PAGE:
Australian Literature: An Anthology of Writing From the Land Down Under, by Phyllis Edelson. Specifically, it will contain an analysis of pages 1-52, "What is the Australian's view of the Bush?"
AUSTALIA'S VIEW OF THE BUSH
Australian's love the bush. They hate it; they suffer when they live there. It is dangerous, deadly, and always dramatic, but they love the bush. The bush makes them tough, especially the women. They have to make due while their husbands are gone, and so they learn how to fight bush fires, have their babies on their own, and battle deadly diseases miles from their nearest neighbor. "She put on an old pair of her husband's trousers and beat out the flames with a green bough, till great drops of sooty perspiration stood out on her forehead and ran in streaks down her blackened arms" (Lawson and Edelson 7).
Of course, the stories in…
Edelson, Phyllis Fahrie. Australian Literature: An Anthology of Writing From the Land Down Under. New York: Ballentine Books, 1993.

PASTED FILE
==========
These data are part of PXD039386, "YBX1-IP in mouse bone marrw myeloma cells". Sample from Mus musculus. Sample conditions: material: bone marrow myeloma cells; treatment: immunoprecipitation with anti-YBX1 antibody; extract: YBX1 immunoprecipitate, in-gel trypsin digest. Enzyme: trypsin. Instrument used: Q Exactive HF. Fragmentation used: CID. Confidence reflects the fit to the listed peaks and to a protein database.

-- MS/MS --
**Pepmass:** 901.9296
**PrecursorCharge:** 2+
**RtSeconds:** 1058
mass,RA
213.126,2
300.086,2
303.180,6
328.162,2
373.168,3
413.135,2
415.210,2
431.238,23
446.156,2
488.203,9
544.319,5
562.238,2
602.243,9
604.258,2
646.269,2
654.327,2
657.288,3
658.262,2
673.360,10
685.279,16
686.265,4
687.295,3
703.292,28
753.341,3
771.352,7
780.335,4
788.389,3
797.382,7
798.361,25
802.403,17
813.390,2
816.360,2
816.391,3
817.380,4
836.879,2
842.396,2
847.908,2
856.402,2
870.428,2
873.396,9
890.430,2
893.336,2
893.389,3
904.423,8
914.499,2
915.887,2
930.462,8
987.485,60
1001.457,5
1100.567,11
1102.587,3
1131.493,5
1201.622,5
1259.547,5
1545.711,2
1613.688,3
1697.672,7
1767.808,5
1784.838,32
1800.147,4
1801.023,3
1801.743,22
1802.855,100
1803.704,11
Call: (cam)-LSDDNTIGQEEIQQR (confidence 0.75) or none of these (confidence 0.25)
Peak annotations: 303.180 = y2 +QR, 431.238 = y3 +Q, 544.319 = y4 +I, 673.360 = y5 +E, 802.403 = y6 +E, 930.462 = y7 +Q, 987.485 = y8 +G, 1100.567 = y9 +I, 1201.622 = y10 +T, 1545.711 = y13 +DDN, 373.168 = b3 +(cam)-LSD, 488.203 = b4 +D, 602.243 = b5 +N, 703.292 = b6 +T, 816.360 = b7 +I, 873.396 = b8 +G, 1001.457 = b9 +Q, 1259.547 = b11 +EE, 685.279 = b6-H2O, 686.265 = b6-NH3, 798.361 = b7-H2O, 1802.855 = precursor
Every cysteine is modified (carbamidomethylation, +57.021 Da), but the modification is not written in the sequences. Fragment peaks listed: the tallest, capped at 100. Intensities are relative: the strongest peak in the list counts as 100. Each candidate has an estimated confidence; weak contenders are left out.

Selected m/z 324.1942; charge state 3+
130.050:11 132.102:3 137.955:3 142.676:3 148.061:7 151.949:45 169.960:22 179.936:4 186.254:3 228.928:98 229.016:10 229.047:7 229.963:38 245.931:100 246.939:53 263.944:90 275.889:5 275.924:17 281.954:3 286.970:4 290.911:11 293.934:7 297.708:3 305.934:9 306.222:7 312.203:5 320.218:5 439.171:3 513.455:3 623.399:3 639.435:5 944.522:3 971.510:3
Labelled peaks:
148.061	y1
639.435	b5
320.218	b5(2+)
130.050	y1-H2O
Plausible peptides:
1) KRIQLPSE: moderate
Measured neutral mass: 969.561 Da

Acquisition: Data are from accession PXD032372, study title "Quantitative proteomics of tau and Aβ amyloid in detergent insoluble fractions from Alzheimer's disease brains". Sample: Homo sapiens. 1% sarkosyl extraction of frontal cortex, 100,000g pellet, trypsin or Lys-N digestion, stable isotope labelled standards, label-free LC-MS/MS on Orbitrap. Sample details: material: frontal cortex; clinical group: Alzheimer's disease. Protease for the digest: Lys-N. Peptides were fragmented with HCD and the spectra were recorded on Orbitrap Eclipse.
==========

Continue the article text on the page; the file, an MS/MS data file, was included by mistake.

Plato, Marx, And Critical Thought
David ichter's book is absolutely indispensable, as it is one of the few anthologies willing to acknowledge the existence of and include well-chosen examples from the long history of critical thought and how it helps us understand what we read, why we read, and what we value.
The greatest strength of ichter's work is that it simply starts at the beginning of classical literature and moves forward until about the mid-19th century, charting a course through what is aptly termed "the critical tradition." This movement provides a broad context in which one can more usefully engage contemporary thinkers. Present-day debates over representation, for example, and the dangers thereof, weigh a great deal more when one is familiar with the long history that underpins this debate, from Aristotle to Horace, Plato to Marx
The critical tradition in ichter is shaped in such a way to choose…
Tim Addey, Letter: Socratic road to political wisdom., Independent, 05-07-1997, pp 15.
HW.B. Joseph, The Form of the Good in Plato's Republic, London, 1948.
W. Jaeger, Paideia: The Ideals of Greek Culture, 3 Vols., New York: Oxford University Press, 1945. (Excellent for its analysis of Plato and the cultural background.)
Sontag, Susan. "Against Interpretation" The Critical Tradition. Ed., David H. Richter, New York: St. Martin's Press, 1989.
Religion features prominently as a theme in literature. In fact, some of the earliest works of literature are rooted in their religious and cultural traditions, including the ancient literatures of the Middle East and Mesopotamia.